This year’s Baselworld saw a whole slew of both vintage re-interpretations and modern updates to horological classics. From the new (Paul Newman-esque) ceramic bezel on the updated Rolex Daytona, to TAG Heuer’s Monza re-issue, to an interesting pocketwatch-inspired piece by Tissot, Baselworld 2016 has certainly shown that brands are getting more and more involved in catering to vintage-oriented consumers’ desires.
Continuing with this trend, and from a brand that has played a significant role in driving it forward since 2010, Tudor has released three new variations to its very popular Heritage Black Bay series, along with updates to its existing references, and, finally, the arrival of the very first in-house movement made for the Black Bay models (Caliber MT5602). From all of this, there was major excitement for both the new, 43-mm bronze-cased variation of the Black Bay, along with a new 41-mm PVD-coated variation dubbed the Black Bay “Dark.” But, besides these two new models, the new movement, and the updates to the destined-to-be-iconic series, Tudor released the Black Bay “36” a personal favorite and a watch with some interesting heritage.
The Tudor Black Bay series is itself an interesting line of watches, as we explored earlier this year. Based largely upon the Tudor Submariner designs of the past 60 years or so, especially the 1954 “Big Crown” and “Snowflake” Submariners, Tudor set out initially to develop another line of watches within its broader Heritage bubble. From 2012 (the series’ first year), to now, we have seen the Black Bay series develop from simply a watch that honored its dive watch forebears to one that has carved out a significant place for itself in modern horology.
This development continues with the Black Bay “36.” The piece, as its name indicates, is a 36-mm, steel-cased conglomeration of many vintage and modern Tudor elements. The satin-finished case has a polished bezel and the familiar large Black Bay crown, and contains the Tudor Caliber 2824— the same modified ETA 2824 previously used in the 41-mm Black Bays. On the black dial resides the applied white triangle, rectangular, and circular hour markers familiar from past Tudor divers, as well as the much-loved snowflake hour hand, diamond-lollipop seconds hand, and sword minute hand. Available later this year,it will be priced around $2,500, with a choice of either a metal bracelet or leather strap.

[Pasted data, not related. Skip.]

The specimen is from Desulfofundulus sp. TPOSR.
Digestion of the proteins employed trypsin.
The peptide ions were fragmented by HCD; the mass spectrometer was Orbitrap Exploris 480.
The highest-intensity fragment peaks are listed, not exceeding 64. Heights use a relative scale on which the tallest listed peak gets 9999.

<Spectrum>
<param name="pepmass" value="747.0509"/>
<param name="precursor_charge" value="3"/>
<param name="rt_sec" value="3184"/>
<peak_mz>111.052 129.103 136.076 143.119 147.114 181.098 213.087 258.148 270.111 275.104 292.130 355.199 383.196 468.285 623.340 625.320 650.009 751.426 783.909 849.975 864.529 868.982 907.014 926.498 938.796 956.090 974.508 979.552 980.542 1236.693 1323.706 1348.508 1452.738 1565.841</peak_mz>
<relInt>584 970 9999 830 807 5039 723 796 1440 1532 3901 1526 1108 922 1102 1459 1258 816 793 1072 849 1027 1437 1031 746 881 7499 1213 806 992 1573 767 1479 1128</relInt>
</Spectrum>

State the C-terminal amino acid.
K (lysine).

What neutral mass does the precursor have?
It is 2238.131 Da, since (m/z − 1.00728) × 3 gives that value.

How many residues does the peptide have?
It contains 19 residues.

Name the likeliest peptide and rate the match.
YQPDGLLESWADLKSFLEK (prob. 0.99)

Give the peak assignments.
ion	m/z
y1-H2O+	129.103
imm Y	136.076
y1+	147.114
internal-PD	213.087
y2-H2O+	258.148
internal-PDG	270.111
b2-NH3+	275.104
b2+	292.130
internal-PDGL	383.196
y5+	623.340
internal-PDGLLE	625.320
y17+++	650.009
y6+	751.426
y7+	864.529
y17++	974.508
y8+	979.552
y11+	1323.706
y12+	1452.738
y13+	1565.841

To give you a glimpse into how my mind works, I saw a picture of this watch prior to reading the press release for it, and my first thought was, “this has to be a Frankenwatch,” or a watch developed post-manufacture from a variety of different parts (suggestive of Frankenstein’s Monster). To my satisfaction, I quickly found the release and discovered this was not a “Franken,” but rather a very cool watch composed of an array of different elements from Tudor’s past. The crown, dial, and hands are from the Black Bay (which are in turn derived from historical Tudor dive watches), the 36-mm steel case from vintage Tudor and Rolex Oyster cases, and the curved “SELF-WINDING” text toward the bottom of the dial from any number of vintage Tudors. Even the Tudor-modified ETA movement could be considered a vestige from the brand’s history, as it has been customary (up until the Baselworld 2016 release of the in-house Tudor Caliber MT5602) for these watches to be powered by movements sourced from another company.
All of these features are positive, at least from my perspective as a “Vintage Eye.” I find all of the elements derived from the larger Black Bay series to be tasteful and done well in a smaller watch, I personally believe (probably as a result of my slimmer wrists) that 36-mm is the perfect size for a case, and I think this watch as a whole is an interesting departure from other Tudor pieces. Of course, part of me wishes this watch were a true dive watch, and had an appropriate bezel and depth-rating to match (or maybe even a fluted instead of a smooth bezel). In addition, I do wish there were an option for a cyclops date window, I do prefer the vintage Tudor “Rose” logo as compared to this watch’s “Shield,” and I do think the piece could benefit from a longer power reserve (the other updated Black Bays are at 70 hours, while this one is at a relatively low 38). However, if the rest of the Tudor Heritage and Black Bay series are any indication, Tudor is both aware of, and listening to, input such as this. And my only hope is that these desires will be met by this time next year — or at least by the next time I’m looking for a new watch.
For our most recent article, in which I take a look at the historical influences on the modern Omega DeVille Prestige Collection, click here.
Caleb Anderson is the Director of Outreach at the online vintage watch boutique and blog theoandharris.com. Since starting at Theo & Harris, he has garnered extensive knowledge on vintage watches, and spends much of his time sharing his opinions within the field. Currently located near New York City, he is a persistent student in all things historical, a writer on watches, and a casual runner.